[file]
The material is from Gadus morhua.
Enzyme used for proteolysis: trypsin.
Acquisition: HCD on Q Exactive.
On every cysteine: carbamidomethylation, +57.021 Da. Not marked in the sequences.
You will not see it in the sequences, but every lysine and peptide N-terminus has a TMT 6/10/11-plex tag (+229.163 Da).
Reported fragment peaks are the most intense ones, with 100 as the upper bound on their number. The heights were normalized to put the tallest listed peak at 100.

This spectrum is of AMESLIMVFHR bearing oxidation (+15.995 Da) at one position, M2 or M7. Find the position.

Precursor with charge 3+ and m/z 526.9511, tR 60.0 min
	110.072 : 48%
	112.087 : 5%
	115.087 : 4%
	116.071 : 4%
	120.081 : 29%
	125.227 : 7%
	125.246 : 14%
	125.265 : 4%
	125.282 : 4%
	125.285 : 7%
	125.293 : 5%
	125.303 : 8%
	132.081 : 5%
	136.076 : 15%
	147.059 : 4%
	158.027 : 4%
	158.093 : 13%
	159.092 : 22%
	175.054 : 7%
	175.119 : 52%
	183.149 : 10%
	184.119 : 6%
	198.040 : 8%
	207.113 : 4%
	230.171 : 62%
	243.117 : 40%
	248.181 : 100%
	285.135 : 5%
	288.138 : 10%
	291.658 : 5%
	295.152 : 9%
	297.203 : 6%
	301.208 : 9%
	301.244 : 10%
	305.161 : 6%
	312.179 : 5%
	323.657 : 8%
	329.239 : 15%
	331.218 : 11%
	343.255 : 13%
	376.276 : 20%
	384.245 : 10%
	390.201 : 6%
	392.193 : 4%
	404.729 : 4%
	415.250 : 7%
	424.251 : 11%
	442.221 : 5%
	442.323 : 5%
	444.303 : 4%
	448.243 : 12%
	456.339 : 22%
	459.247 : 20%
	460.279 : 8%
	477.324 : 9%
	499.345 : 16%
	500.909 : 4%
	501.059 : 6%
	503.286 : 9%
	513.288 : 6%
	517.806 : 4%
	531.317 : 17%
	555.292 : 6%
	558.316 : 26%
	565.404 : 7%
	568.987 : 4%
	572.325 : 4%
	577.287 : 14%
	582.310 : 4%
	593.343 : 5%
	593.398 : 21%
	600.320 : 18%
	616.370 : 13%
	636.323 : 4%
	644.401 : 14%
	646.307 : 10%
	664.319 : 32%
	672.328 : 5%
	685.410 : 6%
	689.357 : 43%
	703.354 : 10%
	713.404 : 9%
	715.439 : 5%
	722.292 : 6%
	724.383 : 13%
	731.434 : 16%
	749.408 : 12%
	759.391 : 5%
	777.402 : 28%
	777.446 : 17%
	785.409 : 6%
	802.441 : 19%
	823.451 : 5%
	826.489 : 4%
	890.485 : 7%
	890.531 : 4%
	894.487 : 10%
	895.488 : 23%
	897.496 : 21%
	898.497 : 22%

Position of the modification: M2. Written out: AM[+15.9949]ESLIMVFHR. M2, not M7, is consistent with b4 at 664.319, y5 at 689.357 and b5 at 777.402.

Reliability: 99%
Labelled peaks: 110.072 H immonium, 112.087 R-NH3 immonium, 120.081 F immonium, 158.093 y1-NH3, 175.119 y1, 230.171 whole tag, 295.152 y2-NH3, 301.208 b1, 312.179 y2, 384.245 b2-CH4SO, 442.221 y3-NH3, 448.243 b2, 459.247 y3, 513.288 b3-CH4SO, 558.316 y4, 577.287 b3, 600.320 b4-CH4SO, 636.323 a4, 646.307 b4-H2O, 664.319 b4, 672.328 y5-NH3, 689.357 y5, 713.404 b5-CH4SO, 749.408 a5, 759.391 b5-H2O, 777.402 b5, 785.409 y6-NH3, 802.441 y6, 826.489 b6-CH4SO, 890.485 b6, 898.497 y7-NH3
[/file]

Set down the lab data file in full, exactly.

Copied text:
The material is from Gadus morhua.
Enzyme used for proteolysis: trypsin.
Acquisition: HCD on Q Exactive.
On every cysteine: carbamidomethylation, +57.021 Da. Not marked in the sequences.
You will not see it in the sequences, but every lysine and peptide N-terminus has a TMT 6/10/11-plex tag (+229.163 Da).
Reported fragment peaks are the most intense ones, with 100 as the upper bound on their number. The heights were normalized to put the tallest listed peak at 100.

This spectrum is of AMESLIMVFHR bearing oxidation (+15.995 Da) at one position, M2 or M7. Find the position.

Precursor with charge 3+ and m/z 526.9511, tR 60.0 min
	110.072 : 48%
	112.087 : 5%
	115.087 : 4%
	116.071 : 4%
	120.081 : 29%
	125.227 : 7%
	125.246 : 14%
	125.265 : 4%
	125.282 : 4%
	125.285 : 7%
	125.293 : 5%
	125.303 : 8%
	132.081 : 5%
	136.076 : 15%
	147.059 : 4%
	158.027 : 4%
	158.093 : 13%
	159.092 : 22%
	175.054 : 7%
	175.119 : 52%
	183.149 : 10%
	184.119 : 6%
	198.040 : 8%
	207.113 : 4%
	230.171 : 62%
	243.117 : 40%
	248.181 : 100%
	285.135 : 5%
	288.138 : 10%
	291.658 : 5%
	295.152 : 9%
	297.203 : 6%
	301.208 : 9%
	301.244 : 10%
	305.161 : 6%
	312.179 : 5%
	323.657 : 8%
	329.239 : 15%
	331.218 : 11%
	343.255 : 13%
	376.276 : 20%
	384.245 : 10%
	390.201 : 6%
	392.193 : 4%
	404.729 : 4%
	415.250 : 7%
	424.251 : 11%
	442.221 : 5%
	442.323 : 5%
	444.303 : 4%
	448.243 : 12%
	456.339 : 22%
	459.247 : 20%
	460.279 : 8%
	477.324 : 9%
	499.345 : 16%
	500.909 : 4%
	501.059 : 6%
	503.286 : 9%
	513.288 : 6%
	517.806 : 4%
	531.317 : 17%
	555.292 : 6%
	558.316 : 26%
	565.404 : 7%
	568.987 : 4%
	572.325 : 4%
	577.287 : 14%
	582.310 : 4%
	593.343 : 5%
	593.398 : 21%
	600.320 : 18%
	616.370 : 13%
	636.323 : 4%
	644.401 : 14%
	646.307 : 10%
	664.319 : 32%
	672.328 : 5%
	685.410 : 6%
	689.357 : 43%
	703.354 : 10%
	713.404 : 9%
	715.439 : 5%
	722.292 : 6%
	724.383 : 13%
	731.434 : 16%
	749.408 : 12%
	759.391 : 5%
	777.402 : 28%
	777.446 : 17%
	785.409 : 6%
	802.441 : 19%
	823.451 : 5%
	826.489 : 4%
	890.485 : 7%
	890.531 : 4%
	894.487 : 10%
	895.488 : 23%
	897.496 : 21%
	898.497 : 22%

Position of the modification: M2. Written out: AM[+15.9949]ESLIMVFHR. M2, not M7, is consistent with b4 at 664.319, y5 at 689.357 and b5 at 777.402.

Reliability: 99%
Labelled peaks: 110.072 H immonium, 112.087 R-NH3 immonium, 120.081 F immonium, 158.093 y1-NH3, 175.119 y1, 230.171 whole tag, 295.152 y2-NH3, 301.208 b1, 312.179 y2, 384.245 b2-CH4SO, 442.221 y3-NH3, 448.243 b2, 459.247 y3, 513.288 b3-CH4SO, 558.316 y4, 577.287 b3, 600.320 b4-CH4SO, 636.323 a4, 646.307 b4-H2O, 664.319 b4, 672.328 y5-NH3, 689.357 y5, 713.404 b5-CH4SO, 749.408 a5, 759.391 b5-H2O, 777.402 b5, 785.409 y6-NH3, 802.441 y6, 826.489 b6-CH4SO, 890.485 b6, 898.497 y7-NH3